In our round-up of tech news from the weekend, Google naming its next Android OS KitKat has upset some people’s palates; Breaking Bad fans are suing Apple in the US; Google is in a race against time with the US National Security Agency (NSA) over encrypting data; and Amazon is planning to offer consumers free smartphones.
Give us a break, Google
Comedian David Mitchell, writing in The Observer, pointed out that despite Google’s next Android OS being named ‘KitKat’, the Willy Wonka-style marketing campaign that will ensue from Nestlé in 19 markets won’t rid the food giant of questions about its role in developing countries.
“So KitKat really hit the spot,” Mitchell wrote. “I’m familiar with the feeling. Sometimes I wonder how dastardly a third-world scam Nestlé would need to pull to make me consider buying a Biscuit Boost. Still, Google’s decision is surprising. It aspires to be squeaky-clean. As aspirations go, it’s not been looking particularly realistic of late, as the corporation’s tax avoidance has become more evident, but it’s still a company that tries to generate a wholesome, quirky, Californian vibe. That’s why it called an operating system Cupcake. That’s why its offices are full of free snacks for employees. There’s still a faint echo of ‘Don’t Be Evil’ in the think spaces and mood rooms, albeit with an irritating interrogative inflection.
“So it’s odd that it would voluntarily couple one of its products with that of a company with a shameful history of wringing money from the poorest people on Earth. To my mind, the risks involved in that association outweigh the fact that more people have heard of a KitKat than a key lime pie. I don’t think the people at Google are doing anything wrong by using KitKat’s name – they’re not the ones peddling powdered milk in the developing world – but I don’t understand why they’ve done it.”
Fewer secrets, better phones?
Microsoft’s acquisition of Nokia’s devices division will no doubt mean the two technology titans will share tech secrets – this will likely lead to better smartphones, CNET reported.
“The companies often touted their deep partnership on smartphones, but it turns out they still kept many secrets from each other. Sometimes those secrets caused one or the other to scramble to change features before a phone launched, and led Microsoft to rethink core aspects of its mobile operating system.”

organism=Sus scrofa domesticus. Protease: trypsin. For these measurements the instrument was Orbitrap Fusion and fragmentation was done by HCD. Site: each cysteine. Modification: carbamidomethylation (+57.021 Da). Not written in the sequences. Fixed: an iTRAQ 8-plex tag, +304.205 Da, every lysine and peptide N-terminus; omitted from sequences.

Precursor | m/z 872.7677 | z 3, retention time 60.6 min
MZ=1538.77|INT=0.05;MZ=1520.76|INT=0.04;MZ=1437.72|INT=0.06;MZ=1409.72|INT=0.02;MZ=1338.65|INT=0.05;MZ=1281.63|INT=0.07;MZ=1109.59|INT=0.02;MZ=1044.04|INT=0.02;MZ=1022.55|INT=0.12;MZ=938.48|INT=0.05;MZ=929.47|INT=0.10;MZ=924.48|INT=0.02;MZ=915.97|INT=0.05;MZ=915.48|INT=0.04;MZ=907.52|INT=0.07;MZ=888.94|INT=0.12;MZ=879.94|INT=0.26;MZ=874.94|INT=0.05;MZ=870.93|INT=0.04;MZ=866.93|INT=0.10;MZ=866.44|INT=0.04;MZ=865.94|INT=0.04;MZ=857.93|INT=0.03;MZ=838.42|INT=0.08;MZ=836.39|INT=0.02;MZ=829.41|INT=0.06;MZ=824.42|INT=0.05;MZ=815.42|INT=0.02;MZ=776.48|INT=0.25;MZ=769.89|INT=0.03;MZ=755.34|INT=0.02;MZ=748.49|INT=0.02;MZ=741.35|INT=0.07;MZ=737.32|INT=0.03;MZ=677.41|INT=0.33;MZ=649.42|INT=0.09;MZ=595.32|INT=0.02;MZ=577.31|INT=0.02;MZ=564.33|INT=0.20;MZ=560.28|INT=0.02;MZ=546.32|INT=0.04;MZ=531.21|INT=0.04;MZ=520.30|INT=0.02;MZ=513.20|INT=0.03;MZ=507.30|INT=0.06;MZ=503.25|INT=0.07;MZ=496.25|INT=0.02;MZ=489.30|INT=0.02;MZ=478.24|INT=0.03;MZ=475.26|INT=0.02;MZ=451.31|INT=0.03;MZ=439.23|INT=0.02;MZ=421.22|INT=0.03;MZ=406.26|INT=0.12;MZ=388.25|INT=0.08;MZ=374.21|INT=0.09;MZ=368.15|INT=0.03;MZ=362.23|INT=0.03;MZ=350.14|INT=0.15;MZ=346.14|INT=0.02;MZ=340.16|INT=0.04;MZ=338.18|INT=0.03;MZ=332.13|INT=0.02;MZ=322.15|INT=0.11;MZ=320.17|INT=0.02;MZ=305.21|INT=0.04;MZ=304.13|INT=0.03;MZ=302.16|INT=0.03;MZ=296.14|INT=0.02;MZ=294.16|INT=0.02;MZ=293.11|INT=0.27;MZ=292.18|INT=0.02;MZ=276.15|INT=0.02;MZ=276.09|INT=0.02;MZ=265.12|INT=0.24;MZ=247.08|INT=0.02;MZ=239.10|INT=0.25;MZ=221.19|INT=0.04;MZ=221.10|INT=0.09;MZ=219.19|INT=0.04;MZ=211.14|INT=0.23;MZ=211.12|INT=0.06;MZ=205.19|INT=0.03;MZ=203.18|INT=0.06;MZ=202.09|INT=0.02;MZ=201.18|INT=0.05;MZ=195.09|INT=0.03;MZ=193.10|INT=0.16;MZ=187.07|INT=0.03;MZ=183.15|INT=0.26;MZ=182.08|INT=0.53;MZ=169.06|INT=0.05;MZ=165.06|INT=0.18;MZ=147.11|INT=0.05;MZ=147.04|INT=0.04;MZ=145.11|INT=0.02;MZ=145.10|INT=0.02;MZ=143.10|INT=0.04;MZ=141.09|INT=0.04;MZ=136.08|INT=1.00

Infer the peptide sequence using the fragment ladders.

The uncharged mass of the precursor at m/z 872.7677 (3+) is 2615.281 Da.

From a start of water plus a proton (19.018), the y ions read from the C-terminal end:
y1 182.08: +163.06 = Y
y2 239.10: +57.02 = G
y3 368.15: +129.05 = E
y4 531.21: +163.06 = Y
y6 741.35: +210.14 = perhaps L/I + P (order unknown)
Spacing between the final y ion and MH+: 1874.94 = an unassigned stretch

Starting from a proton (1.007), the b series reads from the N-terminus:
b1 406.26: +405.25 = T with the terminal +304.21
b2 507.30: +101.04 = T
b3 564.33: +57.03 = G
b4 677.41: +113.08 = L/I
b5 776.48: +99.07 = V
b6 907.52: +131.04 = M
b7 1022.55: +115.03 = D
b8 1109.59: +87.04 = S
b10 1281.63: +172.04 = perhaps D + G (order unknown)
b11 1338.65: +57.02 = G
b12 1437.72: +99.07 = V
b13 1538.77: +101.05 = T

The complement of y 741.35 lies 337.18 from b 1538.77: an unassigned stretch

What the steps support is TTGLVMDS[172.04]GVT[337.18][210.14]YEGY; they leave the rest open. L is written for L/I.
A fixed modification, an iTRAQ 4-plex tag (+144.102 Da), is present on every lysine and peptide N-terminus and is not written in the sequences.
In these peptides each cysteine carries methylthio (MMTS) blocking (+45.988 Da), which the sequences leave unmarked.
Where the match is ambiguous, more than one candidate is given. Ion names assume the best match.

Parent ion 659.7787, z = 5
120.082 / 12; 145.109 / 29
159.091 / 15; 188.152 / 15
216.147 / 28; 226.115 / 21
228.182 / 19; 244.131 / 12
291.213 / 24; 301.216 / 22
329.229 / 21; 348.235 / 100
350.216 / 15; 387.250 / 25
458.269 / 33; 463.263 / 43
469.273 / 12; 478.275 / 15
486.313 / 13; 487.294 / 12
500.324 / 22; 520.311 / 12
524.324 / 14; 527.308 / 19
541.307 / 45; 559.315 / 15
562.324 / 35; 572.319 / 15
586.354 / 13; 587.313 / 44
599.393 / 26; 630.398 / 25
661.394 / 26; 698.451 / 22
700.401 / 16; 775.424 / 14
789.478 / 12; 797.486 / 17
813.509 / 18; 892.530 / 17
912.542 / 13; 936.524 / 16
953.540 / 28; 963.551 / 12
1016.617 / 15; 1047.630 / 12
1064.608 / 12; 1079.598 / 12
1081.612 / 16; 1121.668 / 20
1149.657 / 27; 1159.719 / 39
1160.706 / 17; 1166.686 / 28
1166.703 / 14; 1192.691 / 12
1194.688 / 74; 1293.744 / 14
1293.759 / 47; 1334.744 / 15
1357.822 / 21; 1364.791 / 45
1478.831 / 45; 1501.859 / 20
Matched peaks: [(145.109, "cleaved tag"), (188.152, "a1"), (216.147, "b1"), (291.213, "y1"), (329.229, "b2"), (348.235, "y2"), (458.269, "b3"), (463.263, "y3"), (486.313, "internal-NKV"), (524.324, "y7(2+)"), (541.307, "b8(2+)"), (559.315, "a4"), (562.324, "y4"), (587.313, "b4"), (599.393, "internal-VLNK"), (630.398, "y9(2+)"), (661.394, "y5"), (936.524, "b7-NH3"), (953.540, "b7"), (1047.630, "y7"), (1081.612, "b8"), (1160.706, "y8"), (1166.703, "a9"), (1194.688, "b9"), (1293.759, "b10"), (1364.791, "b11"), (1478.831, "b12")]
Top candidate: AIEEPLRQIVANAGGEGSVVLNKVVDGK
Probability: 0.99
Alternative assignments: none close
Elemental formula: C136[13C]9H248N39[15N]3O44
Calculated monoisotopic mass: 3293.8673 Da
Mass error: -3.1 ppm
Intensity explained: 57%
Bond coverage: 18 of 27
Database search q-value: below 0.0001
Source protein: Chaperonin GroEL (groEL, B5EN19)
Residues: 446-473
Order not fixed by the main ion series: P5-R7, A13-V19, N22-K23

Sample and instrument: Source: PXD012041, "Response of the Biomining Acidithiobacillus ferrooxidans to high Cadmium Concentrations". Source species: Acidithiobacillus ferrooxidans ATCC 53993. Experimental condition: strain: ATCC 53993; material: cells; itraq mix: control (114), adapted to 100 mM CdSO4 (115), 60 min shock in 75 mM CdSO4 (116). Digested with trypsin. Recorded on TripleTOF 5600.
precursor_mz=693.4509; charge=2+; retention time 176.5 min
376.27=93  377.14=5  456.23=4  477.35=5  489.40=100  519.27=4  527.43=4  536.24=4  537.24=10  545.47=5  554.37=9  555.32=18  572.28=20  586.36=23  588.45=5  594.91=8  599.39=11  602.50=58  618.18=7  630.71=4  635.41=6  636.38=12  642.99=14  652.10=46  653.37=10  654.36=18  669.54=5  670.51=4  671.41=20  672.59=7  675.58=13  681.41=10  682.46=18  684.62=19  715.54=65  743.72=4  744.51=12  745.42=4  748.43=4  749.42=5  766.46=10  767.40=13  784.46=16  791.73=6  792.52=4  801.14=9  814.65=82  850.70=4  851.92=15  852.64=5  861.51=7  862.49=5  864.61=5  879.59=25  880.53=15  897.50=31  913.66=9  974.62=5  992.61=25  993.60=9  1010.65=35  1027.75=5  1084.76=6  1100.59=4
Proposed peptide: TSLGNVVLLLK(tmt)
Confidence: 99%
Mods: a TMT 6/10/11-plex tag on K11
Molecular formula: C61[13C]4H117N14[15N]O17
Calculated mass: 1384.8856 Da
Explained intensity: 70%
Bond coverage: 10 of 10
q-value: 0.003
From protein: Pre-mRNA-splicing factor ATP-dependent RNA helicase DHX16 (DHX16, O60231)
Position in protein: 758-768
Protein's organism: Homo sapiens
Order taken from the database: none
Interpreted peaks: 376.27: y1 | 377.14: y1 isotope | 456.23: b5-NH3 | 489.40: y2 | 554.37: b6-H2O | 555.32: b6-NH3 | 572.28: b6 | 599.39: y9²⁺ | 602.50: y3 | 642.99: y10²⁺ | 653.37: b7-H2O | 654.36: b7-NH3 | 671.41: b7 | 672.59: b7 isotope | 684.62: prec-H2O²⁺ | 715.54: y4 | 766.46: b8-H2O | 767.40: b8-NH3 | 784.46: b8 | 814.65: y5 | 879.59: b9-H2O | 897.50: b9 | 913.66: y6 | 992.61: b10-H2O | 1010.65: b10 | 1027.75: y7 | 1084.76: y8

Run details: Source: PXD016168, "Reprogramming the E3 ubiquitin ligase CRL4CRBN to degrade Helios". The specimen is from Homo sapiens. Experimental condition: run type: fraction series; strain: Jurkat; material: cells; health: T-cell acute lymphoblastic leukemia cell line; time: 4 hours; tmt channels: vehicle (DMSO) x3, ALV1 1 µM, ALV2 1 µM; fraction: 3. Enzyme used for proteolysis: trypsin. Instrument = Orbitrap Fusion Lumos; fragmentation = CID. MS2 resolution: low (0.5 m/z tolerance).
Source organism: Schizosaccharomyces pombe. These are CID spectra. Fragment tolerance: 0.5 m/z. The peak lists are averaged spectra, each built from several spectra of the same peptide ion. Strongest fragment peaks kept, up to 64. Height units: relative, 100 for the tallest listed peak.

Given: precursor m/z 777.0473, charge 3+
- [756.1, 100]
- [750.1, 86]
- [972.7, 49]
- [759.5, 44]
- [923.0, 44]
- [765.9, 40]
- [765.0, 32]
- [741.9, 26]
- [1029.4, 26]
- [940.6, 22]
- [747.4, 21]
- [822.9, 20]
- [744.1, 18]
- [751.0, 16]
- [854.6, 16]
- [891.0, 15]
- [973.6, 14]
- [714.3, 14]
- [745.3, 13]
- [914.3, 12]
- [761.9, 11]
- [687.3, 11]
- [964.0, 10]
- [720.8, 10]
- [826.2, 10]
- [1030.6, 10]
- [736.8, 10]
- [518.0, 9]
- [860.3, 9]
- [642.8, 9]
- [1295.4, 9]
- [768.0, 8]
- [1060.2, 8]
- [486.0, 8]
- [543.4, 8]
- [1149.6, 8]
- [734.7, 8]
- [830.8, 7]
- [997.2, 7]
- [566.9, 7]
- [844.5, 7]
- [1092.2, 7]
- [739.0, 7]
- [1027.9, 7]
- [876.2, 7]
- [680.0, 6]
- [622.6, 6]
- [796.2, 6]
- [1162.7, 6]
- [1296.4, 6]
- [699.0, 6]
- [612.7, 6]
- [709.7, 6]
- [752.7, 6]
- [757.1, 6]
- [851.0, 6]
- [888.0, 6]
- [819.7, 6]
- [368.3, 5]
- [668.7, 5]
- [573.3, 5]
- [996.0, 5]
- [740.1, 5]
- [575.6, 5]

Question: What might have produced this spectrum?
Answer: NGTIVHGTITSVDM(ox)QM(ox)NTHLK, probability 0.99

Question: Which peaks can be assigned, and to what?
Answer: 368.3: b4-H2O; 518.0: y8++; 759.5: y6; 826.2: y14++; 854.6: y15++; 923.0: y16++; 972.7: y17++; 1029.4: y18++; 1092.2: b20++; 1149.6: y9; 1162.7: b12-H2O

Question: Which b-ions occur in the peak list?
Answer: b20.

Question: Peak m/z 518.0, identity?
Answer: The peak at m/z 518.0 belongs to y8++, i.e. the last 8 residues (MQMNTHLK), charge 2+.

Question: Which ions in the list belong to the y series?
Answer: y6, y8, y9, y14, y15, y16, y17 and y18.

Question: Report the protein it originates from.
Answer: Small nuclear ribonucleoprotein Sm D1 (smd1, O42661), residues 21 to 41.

GigaOM reported that fans of popular drama Breaking Bad claimed Apple short-changed them when it sold them a ‘Season Pass’ for the final season, but only gave them eight of the 16 episodes.
“An Ohio man has filed a lawsuit against Apple, claiming the company owes him and other Breaking Bad fans US$22.99 for not including all 16 episodes in a ‘Season Pass’ to the show’s final season, which was split into two parts.
“In a class action suit filed in San Jose, California, Noam Lazebnik says Apple engaged in false advertising by providing only eight episodes to consumers even though its ‘Season Pass’ page explains that viewers will get ‘every episode in that season’.
A more mobile-aware Apple TV on the way
AllThingsD reported that in the big reveal in two days of new Apple products, the California tech giant is unlikely to introduce a new Apple TV device but will reveal a software upgrade.
“Sources said that one new feature in the works will let people who’ve bought content from Apple play that stuff on other users’ Apple TVs, via Apple’s Airplay system and Apple’s server. So if you bought a TV show or movie from Apple’s iTunes store, you could watch it at a friend’s house by calling it up on your iPhone and telling your friend’s Apple TV to start streaming it.”
Google’s encryption race with the NSA
The Washington Post reported that Google is racing to encrypt data flowing within its global data centre network in a bid to thwart the NSA and various governments.
“Google’s encryption initiative, initially approved last year, was accelerated in June as the tech giant struggled to guard its reputation as a reliable steward of user information amid controversy about the NSA’s PRISM program, first reported in The Washington Post and the Guardian that month. PRISM obtains data from American technology companies, including Google, under various legal authorities.”
Amazon plots free smartphones
Tech writer Jessica Lessin reported that e-commerce and cloud powerhouse Amazon is planning to offer free smartphones.
“The online retailer and Kindle maker is considering introducing its long-planned smartphone for free to consumers, according to people familiar with Amazon’s effort. There are many unanswered questions about the plan and what strings will be attached for customers. One of them is whether Amazon would require its smartphone owners to pay for services, such as Amazon Prime, the company’s loyalty program. But the people familiar with the matter said Amazon wants the device to be free whether or not people sign up for a new wireless plan at the same time. (Wireless carriers typically discount the price of devices if customers sign up for a one- or two-year wireless contract.)”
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